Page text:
Malawi’s Banda Re-Elected Party Leader To Contest Presidential Polls
Malawi’s ex-president Joyce Banda, who recently returned home after four years of self-imposed exile, was on Thursday reelected as her People’s Party’s PP) to lead it into next year’s national elections.
As political parties readied for next year’s elections, 1,800 PP delegates from around the country converged in the commercial capital of Blantyre to give Banda the mandate to attempt to wrestle power from President Peter Mutharika’s Democratic Progressive Party (DPP), to whom she lost the 2014 elections.
Banda garnered 1,183 party votes against her little-known opponent Leonard Mphidza who polled 23 votes.
In her victory speech, Banda said she is geared up to lead the party she founded to the polls.
“I accept the task you have placed in my hands and I am grateful for the faith you have placed in me,” she told the assembled party delegates.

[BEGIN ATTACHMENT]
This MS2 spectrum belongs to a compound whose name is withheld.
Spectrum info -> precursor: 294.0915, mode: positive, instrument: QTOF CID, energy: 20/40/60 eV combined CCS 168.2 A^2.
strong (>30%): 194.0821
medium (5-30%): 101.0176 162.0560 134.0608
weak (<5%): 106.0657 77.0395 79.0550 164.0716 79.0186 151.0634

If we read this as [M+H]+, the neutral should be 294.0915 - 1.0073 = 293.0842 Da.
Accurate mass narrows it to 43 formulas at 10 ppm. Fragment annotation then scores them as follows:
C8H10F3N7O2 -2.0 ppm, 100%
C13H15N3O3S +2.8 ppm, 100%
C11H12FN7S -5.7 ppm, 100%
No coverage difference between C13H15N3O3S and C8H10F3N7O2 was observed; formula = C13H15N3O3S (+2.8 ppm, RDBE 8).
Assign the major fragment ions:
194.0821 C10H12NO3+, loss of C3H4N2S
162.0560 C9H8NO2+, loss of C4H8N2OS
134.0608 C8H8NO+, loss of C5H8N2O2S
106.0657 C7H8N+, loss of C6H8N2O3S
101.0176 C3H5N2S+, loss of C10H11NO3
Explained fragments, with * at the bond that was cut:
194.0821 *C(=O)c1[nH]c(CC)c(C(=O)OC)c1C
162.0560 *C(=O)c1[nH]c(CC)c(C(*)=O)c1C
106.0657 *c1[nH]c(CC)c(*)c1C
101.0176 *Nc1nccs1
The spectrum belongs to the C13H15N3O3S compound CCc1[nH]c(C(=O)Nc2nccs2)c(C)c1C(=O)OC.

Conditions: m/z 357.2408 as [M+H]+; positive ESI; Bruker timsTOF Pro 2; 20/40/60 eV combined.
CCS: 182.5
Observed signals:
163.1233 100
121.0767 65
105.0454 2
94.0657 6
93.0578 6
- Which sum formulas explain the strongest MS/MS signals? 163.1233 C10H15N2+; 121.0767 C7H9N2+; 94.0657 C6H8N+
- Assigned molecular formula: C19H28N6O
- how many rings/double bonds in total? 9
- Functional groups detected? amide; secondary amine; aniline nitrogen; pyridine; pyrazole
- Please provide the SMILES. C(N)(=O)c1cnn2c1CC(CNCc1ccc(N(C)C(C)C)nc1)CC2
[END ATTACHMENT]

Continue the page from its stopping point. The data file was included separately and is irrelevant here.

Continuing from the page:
“I am ready to work hard because the mandate has come from you. I am more rejuvenated because poverty has become worse since the PP left office,” she added.
Banda laid out her manifesto, promising to restore electricity, education standards, to build a mining industry, to restore the fledging economy, provide affordable housing to the poorest and to provide health care for all.
“It is our right to get proper treatment,” she said.
Malawi, one of the world’s poorest and most aid-dependent countries, will hold presidential, parliamentary and local council elections in May 2019.
Banda, 68, fled the country in 2014 when she lost power after being embroiled in the multimillion dollar so-called “Cashgate” scandal, the biggest financial misconduct by government officials uncovered in the country’s history.
She returned to Malawi in April after four years of self-imposed exile, despite facing the threat of arrest over corruption allegations.
Banda, who served as Malawi’s first female president from 2012 to 2014, says she has done nothing wrong and that the allegations against her are politically motivated.
She founded the PP in 2011 after splitting from the Democratic Progressive Party (DPP), which is led by President Mutharika.